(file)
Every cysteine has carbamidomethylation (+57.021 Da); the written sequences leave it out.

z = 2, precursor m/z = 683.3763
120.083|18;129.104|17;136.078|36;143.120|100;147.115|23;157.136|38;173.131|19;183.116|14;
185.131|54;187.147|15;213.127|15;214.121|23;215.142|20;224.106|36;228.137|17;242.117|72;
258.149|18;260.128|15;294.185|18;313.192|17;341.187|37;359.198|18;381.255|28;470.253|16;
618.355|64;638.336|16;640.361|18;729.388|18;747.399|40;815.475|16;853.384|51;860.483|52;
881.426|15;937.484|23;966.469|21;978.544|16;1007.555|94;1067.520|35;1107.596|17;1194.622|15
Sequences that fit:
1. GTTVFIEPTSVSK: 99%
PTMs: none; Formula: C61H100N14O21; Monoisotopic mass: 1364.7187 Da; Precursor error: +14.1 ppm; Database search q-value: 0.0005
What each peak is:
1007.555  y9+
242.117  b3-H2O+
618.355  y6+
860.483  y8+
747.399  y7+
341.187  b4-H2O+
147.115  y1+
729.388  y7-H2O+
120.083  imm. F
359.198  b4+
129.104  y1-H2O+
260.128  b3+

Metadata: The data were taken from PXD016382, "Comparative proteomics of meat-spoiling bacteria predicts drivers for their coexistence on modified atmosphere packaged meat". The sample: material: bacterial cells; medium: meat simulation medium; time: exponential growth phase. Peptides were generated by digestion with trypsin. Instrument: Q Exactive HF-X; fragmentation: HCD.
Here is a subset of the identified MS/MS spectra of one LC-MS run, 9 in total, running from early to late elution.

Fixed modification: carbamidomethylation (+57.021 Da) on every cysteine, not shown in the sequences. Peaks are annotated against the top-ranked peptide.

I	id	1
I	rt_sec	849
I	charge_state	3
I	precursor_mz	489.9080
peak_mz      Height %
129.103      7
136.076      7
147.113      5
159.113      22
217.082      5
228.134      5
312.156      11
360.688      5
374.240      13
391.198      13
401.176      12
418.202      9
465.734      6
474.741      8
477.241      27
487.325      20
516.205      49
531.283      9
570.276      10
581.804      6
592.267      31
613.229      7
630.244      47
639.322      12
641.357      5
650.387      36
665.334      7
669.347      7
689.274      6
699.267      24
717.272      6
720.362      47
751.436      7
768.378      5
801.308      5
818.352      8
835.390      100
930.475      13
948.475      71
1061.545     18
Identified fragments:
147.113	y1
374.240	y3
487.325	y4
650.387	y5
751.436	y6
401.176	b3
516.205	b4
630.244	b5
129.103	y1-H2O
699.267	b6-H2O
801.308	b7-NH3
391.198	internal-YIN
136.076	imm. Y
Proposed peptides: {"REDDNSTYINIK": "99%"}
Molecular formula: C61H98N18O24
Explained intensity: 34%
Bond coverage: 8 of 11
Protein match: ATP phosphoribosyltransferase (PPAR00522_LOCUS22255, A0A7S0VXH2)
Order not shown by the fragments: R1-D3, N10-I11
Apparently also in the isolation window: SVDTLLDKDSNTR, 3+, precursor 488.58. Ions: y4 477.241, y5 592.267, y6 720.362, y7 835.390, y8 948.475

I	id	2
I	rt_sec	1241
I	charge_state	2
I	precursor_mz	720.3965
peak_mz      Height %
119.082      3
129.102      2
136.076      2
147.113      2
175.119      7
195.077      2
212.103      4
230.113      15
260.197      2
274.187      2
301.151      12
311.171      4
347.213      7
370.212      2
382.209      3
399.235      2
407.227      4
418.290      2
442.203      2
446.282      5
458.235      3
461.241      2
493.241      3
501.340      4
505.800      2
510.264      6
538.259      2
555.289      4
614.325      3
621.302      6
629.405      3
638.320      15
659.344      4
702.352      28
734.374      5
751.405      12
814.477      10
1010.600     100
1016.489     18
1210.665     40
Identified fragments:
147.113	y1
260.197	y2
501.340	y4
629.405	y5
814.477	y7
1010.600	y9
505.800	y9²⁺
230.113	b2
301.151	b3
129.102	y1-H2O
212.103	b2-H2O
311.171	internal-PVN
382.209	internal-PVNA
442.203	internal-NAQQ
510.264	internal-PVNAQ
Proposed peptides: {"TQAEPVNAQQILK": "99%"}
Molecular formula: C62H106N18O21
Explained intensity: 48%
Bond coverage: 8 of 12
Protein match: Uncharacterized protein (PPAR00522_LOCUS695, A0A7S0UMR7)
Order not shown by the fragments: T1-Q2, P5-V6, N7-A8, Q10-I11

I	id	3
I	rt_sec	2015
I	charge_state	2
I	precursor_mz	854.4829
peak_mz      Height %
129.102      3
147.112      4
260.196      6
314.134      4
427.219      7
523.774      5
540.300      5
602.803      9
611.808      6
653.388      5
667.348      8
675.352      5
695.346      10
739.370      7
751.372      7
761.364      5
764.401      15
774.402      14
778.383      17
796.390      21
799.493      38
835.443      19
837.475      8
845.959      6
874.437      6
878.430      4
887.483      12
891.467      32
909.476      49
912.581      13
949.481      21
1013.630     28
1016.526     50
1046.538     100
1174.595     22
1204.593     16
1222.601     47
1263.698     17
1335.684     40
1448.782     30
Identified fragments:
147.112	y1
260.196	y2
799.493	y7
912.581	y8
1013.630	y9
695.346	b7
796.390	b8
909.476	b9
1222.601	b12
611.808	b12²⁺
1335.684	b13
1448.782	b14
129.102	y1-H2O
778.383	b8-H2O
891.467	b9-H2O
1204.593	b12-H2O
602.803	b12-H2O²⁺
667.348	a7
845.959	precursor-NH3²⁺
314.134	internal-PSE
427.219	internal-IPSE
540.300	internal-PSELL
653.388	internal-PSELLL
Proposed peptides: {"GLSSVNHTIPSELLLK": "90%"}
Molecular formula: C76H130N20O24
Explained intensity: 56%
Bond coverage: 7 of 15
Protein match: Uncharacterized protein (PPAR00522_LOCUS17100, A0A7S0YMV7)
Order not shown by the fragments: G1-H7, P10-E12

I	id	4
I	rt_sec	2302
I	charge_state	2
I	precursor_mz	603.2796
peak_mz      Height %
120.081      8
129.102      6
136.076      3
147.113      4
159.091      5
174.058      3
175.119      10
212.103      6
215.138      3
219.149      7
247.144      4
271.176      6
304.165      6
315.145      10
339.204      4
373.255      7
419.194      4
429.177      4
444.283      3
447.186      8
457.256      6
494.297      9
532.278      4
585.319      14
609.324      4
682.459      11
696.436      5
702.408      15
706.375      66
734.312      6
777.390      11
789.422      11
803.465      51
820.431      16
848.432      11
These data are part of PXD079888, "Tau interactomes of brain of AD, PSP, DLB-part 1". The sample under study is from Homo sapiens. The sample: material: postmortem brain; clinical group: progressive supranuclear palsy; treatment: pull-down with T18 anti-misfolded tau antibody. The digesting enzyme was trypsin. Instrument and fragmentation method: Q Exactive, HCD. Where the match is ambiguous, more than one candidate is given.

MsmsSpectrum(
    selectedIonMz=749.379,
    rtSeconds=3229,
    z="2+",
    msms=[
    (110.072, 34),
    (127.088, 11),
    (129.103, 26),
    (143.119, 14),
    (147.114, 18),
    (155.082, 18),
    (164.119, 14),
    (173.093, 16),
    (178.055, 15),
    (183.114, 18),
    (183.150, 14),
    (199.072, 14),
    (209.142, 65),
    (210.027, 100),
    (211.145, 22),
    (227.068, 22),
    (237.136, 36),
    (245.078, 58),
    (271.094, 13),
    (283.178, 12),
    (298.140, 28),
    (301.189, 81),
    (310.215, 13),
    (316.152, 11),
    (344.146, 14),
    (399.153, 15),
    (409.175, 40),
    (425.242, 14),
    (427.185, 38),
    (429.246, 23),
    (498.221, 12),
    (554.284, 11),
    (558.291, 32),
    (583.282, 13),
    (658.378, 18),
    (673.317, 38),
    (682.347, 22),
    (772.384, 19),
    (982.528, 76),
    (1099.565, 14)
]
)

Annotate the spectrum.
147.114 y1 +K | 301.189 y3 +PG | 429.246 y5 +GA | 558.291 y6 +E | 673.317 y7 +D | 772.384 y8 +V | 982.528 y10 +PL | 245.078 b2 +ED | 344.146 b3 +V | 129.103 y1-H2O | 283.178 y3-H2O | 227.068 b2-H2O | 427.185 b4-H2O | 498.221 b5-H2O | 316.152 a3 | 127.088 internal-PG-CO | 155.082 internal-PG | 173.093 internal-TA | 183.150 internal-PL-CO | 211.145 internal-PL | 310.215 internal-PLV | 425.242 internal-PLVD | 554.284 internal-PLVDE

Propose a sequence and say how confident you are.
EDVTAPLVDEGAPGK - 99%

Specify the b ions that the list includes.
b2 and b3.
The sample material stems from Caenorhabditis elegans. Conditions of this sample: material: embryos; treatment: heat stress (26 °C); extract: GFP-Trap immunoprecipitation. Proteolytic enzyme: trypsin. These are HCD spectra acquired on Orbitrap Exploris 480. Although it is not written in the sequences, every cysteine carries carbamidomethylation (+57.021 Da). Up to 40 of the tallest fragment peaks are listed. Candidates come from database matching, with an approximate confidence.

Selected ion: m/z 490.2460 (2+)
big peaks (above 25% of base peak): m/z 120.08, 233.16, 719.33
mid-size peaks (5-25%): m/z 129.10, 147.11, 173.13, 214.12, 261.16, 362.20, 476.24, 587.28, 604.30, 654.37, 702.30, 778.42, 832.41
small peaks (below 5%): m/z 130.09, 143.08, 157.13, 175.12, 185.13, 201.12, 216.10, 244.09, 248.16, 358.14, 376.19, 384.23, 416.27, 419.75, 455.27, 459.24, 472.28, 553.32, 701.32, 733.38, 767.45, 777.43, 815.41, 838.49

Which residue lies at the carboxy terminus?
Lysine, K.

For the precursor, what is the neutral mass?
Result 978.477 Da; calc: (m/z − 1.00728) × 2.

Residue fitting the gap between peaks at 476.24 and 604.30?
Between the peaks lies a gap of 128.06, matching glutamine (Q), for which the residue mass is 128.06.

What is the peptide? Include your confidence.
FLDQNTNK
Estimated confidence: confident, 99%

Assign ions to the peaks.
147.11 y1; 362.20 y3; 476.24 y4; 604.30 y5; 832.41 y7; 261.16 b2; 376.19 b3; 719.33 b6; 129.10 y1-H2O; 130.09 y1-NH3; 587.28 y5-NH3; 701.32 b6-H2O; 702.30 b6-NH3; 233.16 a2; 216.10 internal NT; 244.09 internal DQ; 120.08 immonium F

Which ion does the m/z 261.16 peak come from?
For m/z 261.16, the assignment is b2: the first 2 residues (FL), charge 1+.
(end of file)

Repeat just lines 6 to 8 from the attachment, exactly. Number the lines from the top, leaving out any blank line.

618.355|64;638.336|16;640.361|18;729.388|18;747.399|40;815.475|16;853.384|51;860.483|52;
881.426|15;937.484|23;966.469|21;978.544|16;1007.555|94;1067.520|35;1107.596|17;1194.622|15
Sequences that fit: